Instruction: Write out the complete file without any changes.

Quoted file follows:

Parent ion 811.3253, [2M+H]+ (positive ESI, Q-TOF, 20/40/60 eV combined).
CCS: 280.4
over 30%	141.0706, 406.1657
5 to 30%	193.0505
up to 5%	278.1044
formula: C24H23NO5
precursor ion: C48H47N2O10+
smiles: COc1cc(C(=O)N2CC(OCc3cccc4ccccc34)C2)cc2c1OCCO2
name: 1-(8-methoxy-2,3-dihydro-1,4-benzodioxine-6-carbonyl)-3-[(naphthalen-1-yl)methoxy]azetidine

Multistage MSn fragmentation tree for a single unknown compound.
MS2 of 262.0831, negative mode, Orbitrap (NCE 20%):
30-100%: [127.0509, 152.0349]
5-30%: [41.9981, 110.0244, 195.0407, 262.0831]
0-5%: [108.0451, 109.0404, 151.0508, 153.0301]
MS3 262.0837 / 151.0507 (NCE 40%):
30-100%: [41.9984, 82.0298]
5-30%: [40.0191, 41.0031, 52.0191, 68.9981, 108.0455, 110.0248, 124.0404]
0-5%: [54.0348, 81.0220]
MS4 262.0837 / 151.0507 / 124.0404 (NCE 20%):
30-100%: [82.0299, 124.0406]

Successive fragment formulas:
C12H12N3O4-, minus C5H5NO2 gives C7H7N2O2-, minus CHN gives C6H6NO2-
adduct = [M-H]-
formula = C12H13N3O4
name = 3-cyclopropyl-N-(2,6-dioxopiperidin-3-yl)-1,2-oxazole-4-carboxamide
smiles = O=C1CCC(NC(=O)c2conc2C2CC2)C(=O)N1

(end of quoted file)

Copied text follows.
Parent ion 811.3253, [2M+H]+ (positive ESI, Q-TOF, 20/40/60 eV combined).
CCS: 280.4
over 30%	141.0706, 406.1657
5 to 30%	193.0505
up to 5%	278.1044
formula: C24H23NO5
precursor ion: C48H47N2O10+
smiles: COc1cc(C(=O)N2CC(OCc3cccc4ccccc34)C2)cc2c1OCCO2
name: 1-(8-methoxy-2,3-dihydro-1,4-benzodioxine-6-carbonyl)-3-[(naphthalen-1-yl)methoxy]azetidine

Multistage MSn fragmentation tree for a single unknown compound.
MS2 of 262.0831, negative mode, Orbitrap (NCE 20%):
30-100%: [127.0509, 152.0349]
5-30%: [41.9981, 110.0244, 195.0407, 262.0831]
0-5%: [108.0451, 109.0404, 151.0508, 153.0301]
MS3 262.0837 / 151.0507 (NCE 40%):
30-100%: [41.9984, 82.0298]
5-30%: [40.0191, 41.0031, 52.0191, 68.9981, 108.0455, 110.0248, 124.0404]
0-5%: [54.0348, 81.0220]
MS4 262.0837 / 151.0507 / 124.0404 (NCE 20%):
30-100%: [82.0299, 124.0406]

Successive fragment formulas:
C12H12N3O4-, minus C5H5NO2 gives C7H7N2O2-, minus CHN gives C6H6NO2-
adduct = [M-H]-
formula = C12H13N3O4
name = 3-cyclopropyl-N-(2,6-dioxopiperidin-3-yl)-1,2-oxazole-4-carboxamide
smiles = O=C1CCC(NC(=O)c2conc2C2CC2)C(=O)N1